Caregivers should prepare for some residents to 'get worse' during antipsychotic drawdown, CMS officials urge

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Leaders in long-term care facilities should take steps to ensure that residents with dementia are not unnecessarily put back on antipsychotic medications, according to officials who spoke on a call with providers Monday.

In many cases, when a resident resumes taking an antipsychotic medication, the only explanatory note provided in documentation is “got worse,” said Michele Laughman, CMS coordinator for the National Partnership to Improve Dementia Care in Nursing Homes. This should in fact be expected, and caregivers should know how to address this issue without defaulting to restarting medication, according to Laughman.

When antipsychotic medication is suspended or a dose is reduced, residents may become more active and “appear worse” due to increased behaviors, Laughman said. Behavioral therapy can address many of these behaviors, but the resident may take time to respond to the therapy. Therefore, leaders should have practices in place — clearly delineated in a care plan — addressing this stage of a resident's transition.

Having floor nurses contact the director of nursing before going to a physician or nurse practitioner is one best practice that many successful providers have adopted, Laughman said. The DON can then provide needed support, preventing the caregiver from simply putting in a medication request.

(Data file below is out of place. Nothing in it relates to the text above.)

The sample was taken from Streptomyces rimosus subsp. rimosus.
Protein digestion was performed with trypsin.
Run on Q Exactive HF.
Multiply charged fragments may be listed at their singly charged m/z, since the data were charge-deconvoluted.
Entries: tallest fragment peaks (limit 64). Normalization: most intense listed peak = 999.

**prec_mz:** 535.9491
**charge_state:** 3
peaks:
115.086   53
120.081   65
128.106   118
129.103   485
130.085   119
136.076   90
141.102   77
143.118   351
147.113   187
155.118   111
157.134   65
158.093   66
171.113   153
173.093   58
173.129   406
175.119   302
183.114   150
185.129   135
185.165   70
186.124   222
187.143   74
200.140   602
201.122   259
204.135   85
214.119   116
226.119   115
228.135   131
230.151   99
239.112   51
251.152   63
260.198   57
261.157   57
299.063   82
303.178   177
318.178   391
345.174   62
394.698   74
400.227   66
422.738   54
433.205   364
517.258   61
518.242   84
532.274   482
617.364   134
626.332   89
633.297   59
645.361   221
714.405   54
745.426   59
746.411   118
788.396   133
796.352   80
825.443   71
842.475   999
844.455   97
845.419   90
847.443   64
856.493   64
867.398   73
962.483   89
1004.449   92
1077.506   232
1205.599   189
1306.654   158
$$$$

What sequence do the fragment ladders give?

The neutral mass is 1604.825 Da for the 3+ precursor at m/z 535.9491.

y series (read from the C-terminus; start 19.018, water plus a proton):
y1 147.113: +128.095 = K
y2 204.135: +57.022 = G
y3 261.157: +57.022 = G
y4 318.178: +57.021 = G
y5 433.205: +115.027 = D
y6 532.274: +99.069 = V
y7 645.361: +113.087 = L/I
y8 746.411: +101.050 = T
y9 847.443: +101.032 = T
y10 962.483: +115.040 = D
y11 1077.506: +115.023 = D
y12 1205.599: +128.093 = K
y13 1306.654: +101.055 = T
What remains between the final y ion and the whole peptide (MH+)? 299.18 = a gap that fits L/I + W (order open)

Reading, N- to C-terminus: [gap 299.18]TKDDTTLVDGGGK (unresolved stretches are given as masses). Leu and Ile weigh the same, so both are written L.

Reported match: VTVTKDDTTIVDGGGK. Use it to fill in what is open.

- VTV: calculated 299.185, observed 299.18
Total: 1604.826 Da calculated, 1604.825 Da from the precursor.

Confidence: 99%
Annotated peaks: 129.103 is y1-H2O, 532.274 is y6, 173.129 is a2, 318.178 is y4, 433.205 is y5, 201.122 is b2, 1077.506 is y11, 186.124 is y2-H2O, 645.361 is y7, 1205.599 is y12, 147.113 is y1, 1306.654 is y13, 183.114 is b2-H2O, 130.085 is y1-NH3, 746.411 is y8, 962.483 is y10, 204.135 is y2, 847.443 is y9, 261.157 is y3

Pain and sleep are effective focus areas, said Alice Bonner, Ph.D., a CMS contractor and former director of its Division of Nursing Homes. Although many providers already have pain assessments in place, Bonner urged leaders to review their practices in this area, given that pain is “much more difficult to detect in people with dementia.” Noting that it is not a website officially endorsed by CMS, she nonetheless suggested providers explore resources available at

Simple steps such as limiting interruptions and making sure rooms are as dark as possible can help improve sleep and diminish behaviors related to antipsychotic withdrawal, Bonner said.

At the request of providers, a new resource has been developed for the Advancing Excellence in America's Nursing Homes program, Bonner announced. The tool provides a list of specific therapies that are suggested for particular behaviors associated with dementia. It will be posted to the Advancing Excellence website within about a week, according to Bonner.

The officials spoke on a Medicare Learning Network Connects National Provider Call. A recording and transcript will be available here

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